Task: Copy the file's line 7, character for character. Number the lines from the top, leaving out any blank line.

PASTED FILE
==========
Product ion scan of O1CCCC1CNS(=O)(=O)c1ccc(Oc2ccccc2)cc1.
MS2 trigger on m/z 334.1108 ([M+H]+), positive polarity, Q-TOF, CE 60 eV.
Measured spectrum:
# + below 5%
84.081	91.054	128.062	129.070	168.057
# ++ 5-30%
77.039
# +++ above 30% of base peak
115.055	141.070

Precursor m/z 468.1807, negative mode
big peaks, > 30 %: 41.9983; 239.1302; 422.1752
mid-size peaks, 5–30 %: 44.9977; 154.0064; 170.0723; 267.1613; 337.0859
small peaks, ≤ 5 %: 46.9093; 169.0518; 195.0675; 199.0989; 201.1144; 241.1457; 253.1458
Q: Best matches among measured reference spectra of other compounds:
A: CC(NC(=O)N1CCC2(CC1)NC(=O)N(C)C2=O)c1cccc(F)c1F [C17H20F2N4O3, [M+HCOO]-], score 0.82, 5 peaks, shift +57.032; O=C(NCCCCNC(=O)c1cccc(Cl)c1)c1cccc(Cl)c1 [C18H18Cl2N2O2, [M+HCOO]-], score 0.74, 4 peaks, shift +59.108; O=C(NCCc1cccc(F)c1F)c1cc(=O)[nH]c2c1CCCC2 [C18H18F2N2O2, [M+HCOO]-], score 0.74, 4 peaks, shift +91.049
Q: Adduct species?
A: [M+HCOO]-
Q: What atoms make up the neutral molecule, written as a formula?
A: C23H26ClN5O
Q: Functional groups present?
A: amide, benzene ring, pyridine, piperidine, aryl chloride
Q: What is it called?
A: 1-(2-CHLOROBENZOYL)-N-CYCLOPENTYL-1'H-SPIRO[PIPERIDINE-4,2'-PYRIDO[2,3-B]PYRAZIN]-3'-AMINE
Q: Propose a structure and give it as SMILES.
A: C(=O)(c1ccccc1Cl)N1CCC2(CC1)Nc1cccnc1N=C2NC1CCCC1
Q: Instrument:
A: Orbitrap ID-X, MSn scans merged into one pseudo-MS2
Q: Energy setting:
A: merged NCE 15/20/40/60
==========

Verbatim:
77.039